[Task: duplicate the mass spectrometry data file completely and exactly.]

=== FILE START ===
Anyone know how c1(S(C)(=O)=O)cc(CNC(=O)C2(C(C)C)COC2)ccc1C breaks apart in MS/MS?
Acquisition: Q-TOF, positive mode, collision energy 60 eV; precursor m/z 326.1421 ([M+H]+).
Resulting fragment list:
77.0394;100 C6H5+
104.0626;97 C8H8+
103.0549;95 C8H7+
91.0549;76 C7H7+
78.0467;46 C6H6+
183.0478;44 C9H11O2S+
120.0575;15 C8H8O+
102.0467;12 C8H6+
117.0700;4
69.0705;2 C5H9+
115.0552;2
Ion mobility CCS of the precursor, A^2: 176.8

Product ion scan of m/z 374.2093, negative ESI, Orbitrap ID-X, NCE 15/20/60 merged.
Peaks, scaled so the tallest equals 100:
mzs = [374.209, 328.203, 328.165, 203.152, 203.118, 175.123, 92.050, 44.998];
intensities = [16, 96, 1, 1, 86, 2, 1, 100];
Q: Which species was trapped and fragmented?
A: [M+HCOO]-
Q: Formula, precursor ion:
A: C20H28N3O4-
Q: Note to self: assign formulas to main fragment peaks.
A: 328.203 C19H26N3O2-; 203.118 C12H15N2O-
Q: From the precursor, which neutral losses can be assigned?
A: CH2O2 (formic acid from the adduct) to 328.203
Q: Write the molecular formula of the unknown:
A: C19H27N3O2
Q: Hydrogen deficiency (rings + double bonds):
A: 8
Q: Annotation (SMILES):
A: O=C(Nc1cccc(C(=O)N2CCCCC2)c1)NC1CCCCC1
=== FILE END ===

Anyone know how c1(S(C)(=O)=O)cc(CNC(=O)C2(C(C)C)COC2)ccc1C breaks apart in MS/MS?
Acquisition: Q-TOF, positive mode, collision energy 60 eV; precursor m/z 326.1421 ([M+H]+).
Resulting fragment list:
77.0394;100 C6H5+
104.0626;97 C8H8+
103.0549;95 C8H7+
91.0549;76 C7H7+
78.0467;46 C6H6+
183.0478;44 C9H11O2S+
120.0575;15 C8H8O+
102.0467;12 C8H6+
117.0700;4
69.0705;2 C5H9+
115.0552;2
Ion mobility CCS of the precursor, A^2: 176.8

Product ion scan of m/z 374.2093, negative ESI, Orbitrap ID-X, NCE 15/20/60 merged.
Peaks, scaled so the tallest equals 100:
mzs = [374.209, 328.203, 328.165, 203.152, 203.118, 175.123, 92.050, 44.998];
intensities = [16, 96, 1, 1, 86, 2, 1, 100];
Q: Which species was trapped and fragmented?
A: [M+HCOO]-
Q: Formula, precursor ion:
A: C20H28N3O4-
Q: Note to self: assign formulas to main fragment peaks.
A: 328.203 C19H26N3O2-; 203.118 C12H15N2O-
Q: From the precursor, which neutral losses can be assigned?
A: CH2O2 (formic acid from the adduct) to 328.203
Q: Write the molecular formula of the unknown:
A: C19H27N3O2
Q: Hydrogen deficiency (rings + double bonds):
A: 8
Q: Annotation (SMILES):
A: O=C(Nc1cccc(C(=O)N2CCCCC2)c1)NC1CCCCC1